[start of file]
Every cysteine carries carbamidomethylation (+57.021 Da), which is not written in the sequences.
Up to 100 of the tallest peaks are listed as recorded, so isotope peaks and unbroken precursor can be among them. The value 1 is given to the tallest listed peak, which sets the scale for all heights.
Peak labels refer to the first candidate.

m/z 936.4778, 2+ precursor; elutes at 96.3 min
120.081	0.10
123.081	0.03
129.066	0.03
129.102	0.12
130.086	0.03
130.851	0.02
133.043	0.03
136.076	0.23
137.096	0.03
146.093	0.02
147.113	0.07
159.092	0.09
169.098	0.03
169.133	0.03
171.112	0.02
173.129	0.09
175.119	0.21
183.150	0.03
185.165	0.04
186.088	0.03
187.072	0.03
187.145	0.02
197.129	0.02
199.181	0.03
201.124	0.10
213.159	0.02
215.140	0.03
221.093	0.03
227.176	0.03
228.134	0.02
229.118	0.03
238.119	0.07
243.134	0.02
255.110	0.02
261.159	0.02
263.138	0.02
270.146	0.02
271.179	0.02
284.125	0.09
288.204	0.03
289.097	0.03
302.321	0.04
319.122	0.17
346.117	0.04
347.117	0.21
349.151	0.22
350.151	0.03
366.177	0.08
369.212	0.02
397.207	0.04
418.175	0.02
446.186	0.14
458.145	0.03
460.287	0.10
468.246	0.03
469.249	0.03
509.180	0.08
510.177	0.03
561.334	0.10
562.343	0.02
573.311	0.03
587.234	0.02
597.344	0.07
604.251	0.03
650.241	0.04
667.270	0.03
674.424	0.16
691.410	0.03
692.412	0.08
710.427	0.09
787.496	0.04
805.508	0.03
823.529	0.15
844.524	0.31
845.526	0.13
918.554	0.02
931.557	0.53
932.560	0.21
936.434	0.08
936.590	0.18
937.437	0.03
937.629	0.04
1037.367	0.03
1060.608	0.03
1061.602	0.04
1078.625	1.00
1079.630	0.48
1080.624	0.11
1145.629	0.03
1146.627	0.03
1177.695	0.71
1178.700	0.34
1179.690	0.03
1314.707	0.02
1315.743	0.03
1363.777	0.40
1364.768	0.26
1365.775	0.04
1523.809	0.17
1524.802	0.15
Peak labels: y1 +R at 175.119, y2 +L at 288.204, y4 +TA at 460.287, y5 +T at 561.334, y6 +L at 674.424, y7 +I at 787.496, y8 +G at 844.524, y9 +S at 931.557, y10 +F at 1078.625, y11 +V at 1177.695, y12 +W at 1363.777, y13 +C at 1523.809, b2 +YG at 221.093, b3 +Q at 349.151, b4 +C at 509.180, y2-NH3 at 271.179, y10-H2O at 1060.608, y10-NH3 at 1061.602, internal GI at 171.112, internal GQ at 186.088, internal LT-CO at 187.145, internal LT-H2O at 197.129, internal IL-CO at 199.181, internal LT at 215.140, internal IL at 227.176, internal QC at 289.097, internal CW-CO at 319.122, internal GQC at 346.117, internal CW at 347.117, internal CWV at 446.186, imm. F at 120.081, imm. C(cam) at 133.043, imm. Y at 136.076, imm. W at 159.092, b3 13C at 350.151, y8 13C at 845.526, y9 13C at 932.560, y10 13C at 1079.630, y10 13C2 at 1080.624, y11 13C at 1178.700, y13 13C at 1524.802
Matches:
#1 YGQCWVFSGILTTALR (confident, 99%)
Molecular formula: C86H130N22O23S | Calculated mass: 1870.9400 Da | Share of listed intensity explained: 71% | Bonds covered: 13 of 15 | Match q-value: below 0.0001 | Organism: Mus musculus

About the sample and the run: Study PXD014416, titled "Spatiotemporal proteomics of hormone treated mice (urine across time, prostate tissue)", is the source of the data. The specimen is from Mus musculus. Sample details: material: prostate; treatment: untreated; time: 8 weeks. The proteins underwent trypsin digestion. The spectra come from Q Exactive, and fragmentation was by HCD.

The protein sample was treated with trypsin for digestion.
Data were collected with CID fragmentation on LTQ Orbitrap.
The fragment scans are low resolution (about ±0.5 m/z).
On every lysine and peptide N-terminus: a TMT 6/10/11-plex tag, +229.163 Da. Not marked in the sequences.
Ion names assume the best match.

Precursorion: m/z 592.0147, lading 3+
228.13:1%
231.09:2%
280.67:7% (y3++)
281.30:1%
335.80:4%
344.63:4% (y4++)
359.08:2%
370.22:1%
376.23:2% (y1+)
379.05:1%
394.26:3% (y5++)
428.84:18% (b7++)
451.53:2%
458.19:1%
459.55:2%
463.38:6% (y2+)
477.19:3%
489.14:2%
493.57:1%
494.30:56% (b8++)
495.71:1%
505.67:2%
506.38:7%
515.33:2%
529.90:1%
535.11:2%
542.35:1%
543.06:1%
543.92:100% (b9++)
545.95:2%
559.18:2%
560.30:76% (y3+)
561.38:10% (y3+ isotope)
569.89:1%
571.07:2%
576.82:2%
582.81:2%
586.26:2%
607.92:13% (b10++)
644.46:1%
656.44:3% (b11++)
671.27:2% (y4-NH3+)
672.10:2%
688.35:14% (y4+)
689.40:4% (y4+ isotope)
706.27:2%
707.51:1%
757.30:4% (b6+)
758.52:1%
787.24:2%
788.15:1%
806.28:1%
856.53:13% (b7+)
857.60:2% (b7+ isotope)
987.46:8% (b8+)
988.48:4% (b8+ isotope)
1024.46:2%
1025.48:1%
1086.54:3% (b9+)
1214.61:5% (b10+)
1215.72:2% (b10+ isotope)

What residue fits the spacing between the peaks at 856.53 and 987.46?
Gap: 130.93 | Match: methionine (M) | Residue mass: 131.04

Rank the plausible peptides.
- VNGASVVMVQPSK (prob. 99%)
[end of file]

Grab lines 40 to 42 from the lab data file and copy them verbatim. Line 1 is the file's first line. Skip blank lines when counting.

263.138	0.02
270.146	0.02
271.179	0.02